Why does the Hertzsprung–Russell diagram's x-axis go from large temperatures to lower?

  • In my textbook, the H–R diagram’s y-axis is $\log(L/L_{\odot})$ and values are higher as we go higher on the scale, but the x-axis is $\log(T_\text{eff})$ and gets smaller as we proceed to the right.

    This confuses me. Why not let the x-axis go from lower values to higher values? This will also help visualising the “linear” relation between the luminosity and the temperature of a star in the main sequence.

  • James K

    James K Correct answer

    7 years ago

    Originally, what was plotted was luminosity against colour, and by colour I mean the wavelength of the peak intensity. Short wavelengths on the left, and long on the right, as you would expect.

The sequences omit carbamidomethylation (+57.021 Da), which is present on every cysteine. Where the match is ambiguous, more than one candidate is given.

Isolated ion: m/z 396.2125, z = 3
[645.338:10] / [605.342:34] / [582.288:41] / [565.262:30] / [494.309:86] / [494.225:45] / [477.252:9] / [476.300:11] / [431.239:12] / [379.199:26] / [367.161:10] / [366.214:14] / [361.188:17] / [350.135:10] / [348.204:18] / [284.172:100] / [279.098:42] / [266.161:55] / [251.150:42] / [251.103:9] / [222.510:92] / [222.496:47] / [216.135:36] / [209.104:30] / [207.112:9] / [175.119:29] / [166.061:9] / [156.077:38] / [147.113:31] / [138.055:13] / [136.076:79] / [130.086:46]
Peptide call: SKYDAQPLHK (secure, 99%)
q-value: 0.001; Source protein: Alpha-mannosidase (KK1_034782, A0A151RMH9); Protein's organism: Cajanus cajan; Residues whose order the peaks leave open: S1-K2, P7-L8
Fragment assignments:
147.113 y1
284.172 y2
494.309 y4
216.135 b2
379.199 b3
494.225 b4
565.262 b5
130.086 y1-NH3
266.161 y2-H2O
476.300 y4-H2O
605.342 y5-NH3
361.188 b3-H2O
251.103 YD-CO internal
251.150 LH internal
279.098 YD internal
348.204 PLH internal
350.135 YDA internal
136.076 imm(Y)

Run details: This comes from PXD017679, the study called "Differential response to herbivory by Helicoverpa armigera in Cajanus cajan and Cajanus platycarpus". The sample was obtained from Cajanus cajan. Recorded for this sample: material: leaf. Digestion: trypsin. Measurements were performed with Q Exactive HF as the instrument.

Now since stars emit (nearly) black body radiation, there is a close relationship between colour and temperature. I suspect that the reason that the x axis isn't inverted when temperature is used is just inertia:- We have always plotted out H-Z diagrams like this and we will keep doing so.

    Originally what was plotted was absolute magnitude versus spectral type. If colour is on the x-axis then the diagram is known as a colour magnitude diagram.

    As indeed the picture in your answer illustrates.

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Content dated before 7/24/2021 11:53 AM